The standard question on a knowledge test:

"Under which condition will pressure altitude be equal to true altitude?"

The answer is: "when atmospheric conditions exist, i.e., 29.92" Hg and 15 degrees C at sea level."

What I'm not understanding fully is what the temperature at sea level has to do with pressure altitude. For example, say the sea level pressure is 29.92" Hg but the temperature at sea level is 20 degrees.

Wouldn't pressure altitude still equal true altitude?

• What is the definition of true altitude? Sep 5, 2022 at 11:49
• Not an expert, but I believe the true answer is "when sea level pressure is 29.92 inHg and the temperature at your altitude matches the temperature modeled for that altitude in the International Standard Atmosphere." Sep 5, 2022 at 12:56
• Might be a typo but the correct answer is "when STANDARD atmospheric conditions exist, at all altitudes below the aircraft." Even the lapse rate can make pressure altitude differ significantly from true altitude. Oct 12, 2022 at 4:15

The answer in your book is a bit misleading (but mostly correct for all practical purposes). The right answer would be "when the pressure at that altitude equals the pressure you'd find at the same altitude in the standard atmosphere".

The existence of standard atmospheric conditions is sufficient but not necessary for true altitude to be equal to pressure altitude. In other words, pressure altitude and true altitude could be equal even if standard conditions are not present.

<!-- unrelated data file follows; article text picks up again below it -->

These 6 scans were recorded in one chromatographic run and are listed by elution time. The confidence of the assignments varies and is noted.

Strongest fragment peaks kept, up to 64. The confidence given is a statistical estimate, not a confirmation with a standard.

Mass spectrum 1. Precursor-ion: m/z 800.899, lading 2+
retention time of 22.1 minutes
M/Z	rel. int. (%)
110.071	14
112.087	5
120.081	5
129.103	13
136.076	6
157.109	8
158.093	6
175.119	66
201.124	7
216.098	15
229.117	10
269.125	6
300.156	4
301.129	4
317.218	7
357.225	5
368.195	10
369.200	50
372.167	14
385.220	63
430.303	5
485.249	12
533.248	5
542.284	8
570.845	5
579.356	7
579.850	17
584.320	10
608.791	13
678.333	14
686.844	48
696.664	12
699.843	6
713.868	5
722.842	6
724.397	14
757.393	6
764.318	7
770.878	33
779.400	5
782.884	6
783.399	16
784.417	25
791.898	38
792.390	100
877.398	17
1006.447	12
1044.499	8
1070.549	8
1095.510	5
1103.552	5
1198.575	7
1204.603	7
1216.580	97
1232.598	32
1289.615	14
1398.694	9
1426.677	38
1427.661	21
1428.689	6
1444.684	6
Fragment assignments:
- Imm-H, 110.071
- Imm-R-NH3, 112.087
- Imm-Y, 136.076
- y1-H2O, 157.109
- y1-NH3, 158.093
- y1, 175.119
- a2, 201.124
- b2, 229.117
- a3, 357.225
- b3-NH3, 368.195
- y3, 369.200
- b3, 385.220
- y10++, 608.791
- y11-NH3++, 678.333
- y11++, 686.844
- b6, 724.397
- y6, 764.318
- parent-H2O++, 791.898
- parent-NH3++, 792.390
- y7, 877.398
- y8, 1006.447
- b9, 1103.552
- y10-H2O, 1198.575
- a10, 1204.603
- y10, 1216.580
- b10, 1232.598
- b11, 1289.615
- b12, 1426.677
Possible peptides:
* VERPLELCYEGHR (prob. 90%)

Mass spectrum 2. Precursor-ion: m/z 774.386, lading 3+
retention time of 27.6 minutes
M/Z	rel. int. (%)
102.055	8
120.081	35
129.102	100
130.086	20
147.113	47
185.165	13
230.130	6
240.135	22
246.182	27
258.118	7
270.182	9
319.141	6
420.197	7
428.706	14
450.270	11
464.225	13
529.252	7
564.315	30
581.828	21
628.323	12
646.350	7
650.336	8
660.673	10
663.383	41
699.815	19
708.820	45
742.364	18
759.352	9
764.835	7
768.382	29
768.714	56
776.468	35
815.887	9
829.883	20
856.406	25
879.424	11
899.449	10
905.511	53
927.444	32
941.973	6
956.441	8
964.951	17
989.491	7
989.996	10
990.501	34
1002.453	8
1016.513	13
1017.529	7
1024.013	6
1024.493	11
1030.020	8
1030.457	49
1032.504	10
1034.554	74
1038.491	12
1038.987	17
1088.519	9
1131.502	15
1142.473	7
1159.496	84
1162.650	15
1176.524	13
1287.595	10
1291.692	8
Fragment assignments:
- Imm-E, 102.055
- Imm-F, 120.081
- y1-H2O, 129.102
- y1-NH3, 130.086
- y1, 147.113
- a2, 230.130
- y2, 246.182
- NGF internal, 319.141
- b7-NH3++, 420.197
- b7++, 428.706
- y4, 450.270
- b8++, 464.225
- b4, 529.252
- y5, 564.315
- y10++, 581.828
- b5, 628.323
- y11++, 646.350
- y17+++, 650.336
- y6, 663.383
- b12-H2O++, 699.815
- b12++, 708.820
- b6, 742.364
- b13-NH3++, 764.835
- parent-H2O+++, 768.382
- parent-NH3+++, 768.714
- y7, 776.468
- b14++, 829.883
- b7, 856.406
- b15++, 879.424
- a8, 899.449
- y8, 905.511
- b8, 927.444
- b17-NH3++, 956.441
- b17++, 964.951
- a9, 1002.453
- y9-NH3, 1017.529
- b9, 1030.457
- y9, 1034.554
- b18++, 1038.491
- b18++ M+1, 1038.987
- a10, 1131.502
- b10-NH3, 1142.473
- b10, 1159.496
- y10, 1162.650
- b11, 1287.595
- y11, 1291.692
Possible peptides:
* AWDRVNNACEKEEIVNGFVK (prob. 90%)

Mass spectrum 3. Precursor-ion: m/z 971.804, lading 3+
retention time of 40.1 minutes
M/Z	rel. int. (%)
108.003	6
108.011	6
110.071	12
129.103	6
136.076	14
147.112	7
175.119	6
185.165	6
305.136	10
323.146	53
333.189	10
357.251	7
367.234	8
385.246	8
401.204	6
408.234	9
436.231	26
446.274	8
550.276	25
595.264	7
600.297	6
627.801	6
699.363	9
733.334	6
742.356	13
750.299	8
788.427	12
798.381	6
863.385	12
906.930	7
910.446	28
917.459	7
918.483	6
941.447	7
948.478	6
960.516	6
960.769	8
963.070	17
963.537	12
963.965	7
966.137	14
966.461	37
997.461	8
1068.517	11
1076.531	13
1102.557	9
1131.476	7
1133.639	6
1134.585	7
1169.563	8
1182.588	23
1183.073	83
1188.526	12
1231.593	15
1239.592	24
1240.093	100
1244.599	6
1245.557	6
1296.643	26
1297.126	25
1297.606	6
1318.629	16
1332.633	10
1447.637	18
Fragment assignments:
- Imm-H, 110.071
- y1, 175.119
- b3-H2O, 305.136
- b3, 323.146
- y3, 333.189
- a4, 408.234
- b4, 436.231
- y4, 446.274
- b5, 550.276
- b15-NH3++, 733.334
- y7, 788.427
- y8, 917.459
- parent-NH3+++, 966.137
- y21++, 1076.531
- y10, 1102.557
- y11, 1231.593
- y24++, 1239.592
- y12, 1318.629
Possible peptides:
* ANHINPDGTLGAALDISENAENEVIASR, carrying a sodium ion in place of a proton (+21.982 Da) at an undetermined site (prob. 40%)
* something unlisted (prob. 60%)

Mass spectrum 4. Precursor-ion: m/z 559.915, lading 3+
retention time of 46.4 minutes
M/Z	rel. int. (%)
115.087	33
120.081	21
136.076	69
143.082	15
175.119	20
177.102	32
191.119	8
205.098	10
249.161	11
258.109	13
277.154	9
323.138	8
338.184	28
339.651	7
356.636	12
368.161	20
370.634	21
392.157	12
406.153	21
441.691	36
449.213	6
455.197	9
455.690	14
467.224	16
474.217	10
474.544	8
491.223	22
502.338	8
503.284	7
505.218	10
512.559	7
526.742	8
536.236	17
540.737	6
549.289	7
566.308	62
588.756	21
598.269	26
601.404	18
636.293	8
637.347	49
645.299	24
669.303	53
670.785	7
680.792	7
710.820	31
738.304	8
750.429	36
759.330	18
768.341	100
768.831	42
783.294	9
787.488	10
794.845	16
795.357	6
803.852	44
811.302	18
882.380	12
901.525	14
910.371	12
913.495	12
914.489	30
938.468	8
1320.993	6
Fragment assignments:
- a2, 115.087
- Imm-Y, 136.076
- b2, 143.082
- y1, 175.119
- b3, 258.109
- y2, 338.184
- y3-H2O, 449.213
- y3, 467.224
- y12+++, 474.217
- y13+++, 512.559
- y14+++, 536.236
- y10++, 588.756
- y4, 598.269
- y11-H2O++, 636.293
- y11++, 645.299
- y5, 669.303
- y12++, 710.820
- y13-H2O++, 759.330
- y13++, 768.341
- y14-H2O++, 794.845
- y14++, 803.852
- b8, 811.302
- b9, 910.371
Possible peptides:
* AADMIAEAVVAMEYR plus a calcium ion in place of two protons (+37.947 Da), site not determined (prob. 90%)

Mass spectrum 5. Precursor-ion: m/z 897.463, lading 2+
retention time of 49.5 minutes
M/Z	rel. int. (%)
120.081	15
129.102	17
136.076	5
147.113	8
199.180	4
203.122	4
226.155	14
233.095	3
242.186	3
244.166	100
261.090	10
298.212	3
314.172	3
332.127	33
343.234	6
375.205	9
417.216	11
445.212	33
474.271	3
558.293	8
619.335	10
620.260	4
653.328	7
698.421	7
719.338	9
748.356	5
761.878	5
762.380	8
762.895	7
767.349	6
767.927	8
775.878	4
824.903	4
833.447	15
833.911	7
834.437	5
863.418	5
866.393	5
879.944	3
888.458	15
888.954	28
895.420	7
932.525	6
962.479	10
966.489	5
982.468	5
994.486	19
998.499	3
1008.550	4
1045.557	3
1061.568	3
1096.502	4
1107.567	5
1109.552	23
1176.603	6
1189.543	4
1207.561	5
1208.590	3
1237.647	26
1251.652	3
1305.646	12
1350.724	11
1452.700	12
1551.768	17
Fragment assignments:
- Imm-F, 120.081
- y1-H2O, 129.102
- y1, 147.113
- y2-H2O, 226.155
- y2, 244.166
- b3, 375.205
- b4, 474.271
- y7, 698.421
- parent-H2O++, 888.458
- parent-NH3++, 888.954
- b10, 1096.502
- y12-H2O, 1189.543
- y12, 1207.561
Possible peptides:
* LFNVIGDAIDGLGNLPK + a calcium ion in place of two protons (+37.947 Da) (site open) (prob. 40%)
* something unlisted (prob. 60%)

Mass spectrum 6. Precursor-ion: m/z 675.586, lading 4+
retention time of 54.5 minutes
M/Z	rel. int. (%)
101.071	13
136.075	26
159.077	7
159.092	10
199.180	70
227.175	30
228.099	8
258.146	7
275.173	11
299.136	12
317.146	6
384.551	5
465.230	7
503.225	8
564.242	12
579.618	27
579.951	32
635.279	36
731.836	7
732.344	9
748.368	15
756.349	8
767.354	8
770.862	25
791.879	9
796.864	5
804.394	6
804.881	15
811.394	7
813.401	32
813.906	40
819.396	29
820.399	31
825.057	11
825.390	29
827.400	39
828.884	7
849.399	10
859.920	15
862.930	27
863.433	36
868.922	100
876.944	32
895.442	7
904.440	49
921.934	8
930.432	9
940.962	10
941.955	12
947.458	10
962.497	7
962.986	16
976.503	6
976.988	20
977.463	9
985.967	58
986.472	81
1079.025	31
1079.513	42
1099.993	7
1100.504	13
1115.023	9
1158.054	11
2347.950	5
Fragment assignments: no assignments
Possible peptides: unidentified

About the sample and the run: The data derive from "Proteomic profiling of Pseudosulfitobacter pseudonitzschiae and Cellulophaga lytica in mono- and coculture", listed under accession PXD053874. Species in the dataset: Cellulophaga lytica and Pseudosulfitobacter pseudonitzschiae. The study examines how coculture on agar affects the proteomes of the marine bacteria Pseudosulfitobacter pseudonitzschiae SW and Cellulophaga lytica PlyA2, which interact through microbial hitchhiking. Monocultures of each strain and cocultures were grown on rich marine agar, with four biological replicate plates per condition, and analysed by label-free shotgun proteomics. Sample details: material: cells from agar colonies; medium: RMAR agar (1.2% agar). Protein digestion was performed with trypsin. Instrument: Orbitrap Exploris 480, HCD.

So, in your example, if sea level pressure is 29.92" Hg and the temperature is 20 degrees, pressure altitude and true altitude are equal provided that the temperature lapse rate has a higher (specific) value than the one in the standard atmosphere.

Pressure of the air above you is affected by both non-standard pressure and non-standard temperature. "From high to low, look out below" is a way of remembering that flying from high pressure to low pressure and your true altitude will decrease. It is also true with temperature.

What is interesting to me with this question is the altimeter setting is set for both non-standard pressure and non-standard temperature at the field. As soon as you increase altitude, your true altitude starts to differ from the pressure altitude read on the altimeter. I realized, though, the question doesn't assume you are at an airfield but are flying in the air.

The US AIM (7-3-1) has a great discussion on how cold weather affects pressure altitude. The FAA has also issued special procedures for airports with obstacle issues in cold weather. They are called Cold Weather Restricted Airports. You can find a current listing at the bottom of this FAA page.

https://www.faa.gov/air_traffic/flight_info/aeronav/digital_products/dtpp/search/

The pressure altitude will be equal to the true altitude (I understand this to be defined as the geopotential height above the mean sea level) when the pressure at that true altitude is equal to the pressure derived from the ICAO Standard Atmosphere model (described in ICAO Doc 7488) for that true altitude.